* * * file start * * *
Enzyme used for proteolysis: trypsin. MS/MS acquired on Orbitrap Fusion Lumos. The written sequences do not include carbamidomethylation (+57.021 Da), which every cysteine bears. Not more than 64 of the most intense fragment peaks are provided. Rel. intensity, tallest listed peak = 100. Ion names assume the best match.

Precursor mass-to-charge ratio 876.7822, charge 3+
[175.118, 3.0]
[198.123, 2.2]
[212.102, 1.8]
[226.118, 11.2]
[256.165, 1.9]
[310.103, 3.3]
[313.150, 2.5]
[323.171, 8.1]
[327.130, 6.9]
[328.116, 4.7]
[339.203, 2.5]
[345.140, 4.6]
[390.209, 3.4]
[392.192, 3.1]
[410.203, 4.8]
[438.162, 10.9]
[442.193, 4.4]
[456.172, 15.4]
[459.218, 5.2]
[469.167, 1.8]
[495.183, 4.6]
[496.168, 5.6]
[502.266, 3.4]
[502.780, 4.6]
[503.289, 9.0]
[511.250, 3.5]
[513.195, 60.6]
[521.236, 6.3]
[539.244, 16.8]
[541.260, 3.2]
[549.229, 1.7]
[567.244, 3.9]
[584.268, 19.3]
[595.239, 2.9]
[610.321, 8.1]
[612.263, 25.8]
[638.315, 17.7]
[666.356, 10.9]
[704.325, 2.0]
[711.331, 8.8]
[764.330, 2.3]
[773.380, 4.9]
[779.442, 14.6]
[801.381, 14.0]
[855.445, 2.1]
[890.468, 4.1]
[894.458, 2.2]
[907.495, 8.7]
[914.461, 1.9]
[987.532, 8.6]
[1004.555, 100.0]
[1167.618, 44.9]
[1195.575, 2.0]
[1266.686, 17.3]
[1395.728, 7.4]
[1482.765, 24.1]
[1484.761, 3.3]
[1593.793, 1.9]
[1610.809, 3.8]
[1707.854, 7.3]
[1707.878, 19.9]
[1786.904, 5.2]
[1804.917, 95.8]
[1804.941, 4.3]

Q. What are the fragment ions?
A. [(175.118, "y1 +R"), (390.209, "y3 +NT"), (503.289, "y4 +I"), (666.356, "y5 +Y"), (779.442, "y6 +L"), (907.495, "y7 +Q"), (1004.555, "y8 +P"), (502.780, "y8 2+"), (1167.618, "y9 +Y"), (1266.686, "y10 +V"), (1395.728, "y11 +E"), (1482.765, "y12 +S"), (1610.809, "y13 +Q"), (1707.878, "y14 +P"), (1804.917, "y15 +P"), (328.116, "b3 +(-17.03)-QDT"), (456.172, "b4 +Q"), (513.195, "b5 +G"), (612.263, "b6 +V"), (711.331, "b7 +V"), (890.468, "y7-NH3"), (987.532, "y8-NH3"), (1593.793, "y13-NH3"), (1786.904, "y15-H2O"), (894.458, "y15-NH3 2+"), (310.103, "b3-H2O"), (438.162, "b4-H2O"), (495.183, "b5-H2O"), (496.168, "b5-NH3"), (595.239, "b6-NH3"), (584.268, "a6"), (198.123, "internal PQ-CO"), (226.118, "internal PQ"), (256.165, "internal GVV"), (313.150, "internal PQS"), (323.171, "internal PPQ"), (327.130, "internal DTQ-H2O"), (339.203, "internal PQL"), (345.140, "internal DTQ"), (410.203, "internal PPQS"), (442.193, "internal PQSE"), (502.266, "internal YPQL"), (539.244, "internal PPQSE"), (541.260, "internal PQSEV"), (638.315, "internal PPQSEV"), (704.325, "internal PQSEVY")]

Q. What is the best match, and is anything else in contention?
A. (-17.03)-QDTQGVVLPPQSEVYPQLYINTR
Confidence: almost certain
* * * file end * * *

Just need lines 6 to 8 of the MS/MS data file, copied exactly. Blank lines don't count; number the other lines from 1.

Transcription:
[226.118, 11.2]
[256.165, 1.9]
[310.103, 3.3]